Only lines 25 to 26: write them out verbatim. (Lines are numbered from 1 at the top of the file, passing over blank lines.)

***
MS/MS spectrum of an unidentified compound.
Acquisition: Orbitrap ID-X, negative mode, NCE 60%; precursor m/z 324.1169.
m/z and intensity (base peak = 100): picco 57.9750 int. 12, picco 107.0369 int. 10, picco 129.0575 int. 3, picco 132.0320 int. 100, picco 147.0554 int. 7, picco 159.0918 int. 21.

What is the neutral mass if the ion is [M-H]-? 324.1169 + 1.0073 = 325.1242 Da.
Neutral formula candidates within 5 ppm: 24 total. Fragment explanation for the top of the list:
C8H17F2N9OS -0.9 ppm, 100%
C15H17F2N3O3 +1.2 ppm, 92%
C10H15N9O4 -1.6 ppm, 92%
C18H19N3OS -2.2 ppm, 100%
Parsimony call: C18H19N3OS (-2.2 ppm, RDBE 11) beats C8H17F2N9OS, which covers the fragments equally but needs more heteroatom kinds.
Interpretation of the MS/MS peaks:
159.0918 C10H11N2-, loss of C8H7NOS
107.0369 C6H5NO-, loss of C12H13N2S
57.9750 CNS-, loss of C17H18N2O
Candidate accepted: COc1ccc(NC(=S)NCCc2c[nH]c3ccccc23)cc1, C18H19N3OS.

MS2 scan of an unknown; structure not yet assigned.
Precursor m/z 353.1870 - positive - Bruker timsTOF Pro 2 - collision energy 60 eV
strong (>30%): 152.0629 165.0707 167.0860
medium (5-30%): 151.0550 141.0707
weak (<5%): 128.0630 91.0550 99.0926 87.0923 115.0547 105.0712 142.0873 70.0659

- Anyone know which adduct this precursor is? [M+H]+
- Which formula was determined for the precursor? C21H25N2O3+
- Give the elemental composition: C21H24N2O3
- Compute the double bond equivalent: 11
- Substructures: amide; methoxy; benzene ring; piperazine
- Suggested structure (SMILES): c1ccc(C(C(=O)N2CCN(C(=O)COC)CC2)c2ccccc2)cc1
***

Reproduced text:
- Substructures: amide; methoxy; benzene ring; piperazine
- Suggested structure (SMILES): c1ccc(C(C(=O)N2CCN(C(=O)COC)CC2)c2ccccc2)cc1